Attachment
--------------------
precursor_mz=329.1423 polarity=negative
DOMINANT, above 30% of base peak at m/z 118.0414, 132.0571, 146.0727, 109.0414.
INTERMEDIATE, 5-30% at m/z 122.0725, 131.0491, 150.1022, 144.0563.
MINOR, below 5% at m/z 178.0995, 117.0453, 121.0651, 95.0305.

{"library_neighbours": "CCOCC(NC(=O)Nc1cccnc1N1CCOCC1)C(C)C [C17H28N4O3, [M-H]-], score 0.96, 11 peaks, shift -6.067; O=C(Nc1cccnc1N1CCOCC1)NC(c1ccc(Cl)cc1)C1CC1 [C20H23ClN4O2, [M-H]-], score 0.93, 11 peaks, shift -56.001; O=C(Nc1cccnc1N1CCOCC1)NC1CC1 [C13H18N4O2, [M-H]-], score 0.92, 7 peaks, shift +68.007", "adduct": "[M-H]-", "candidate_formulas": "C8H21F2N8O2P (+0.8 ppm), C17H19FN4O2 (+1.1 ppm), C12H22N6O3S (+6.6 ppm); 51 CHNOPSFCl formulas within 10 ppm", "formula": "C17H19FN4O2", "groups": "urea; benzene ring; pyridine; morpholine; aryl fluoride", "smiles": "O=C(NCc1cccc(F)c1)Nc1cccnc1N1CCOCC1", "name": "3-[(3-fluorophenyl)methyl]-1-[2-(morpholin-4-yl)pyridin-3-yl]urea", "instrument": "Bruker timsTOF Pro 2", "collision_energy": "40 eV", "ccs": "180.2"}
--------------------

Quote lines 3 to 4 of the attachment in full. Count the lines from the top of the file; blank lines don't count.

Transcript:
INTERMEDIATE, 5-30% at m/z 122.0725, 131.0491, 150.1022, 144.0563.
MINOR, below 5% at m/z 178.0995, 117.0453, 121.0651, 95.0305.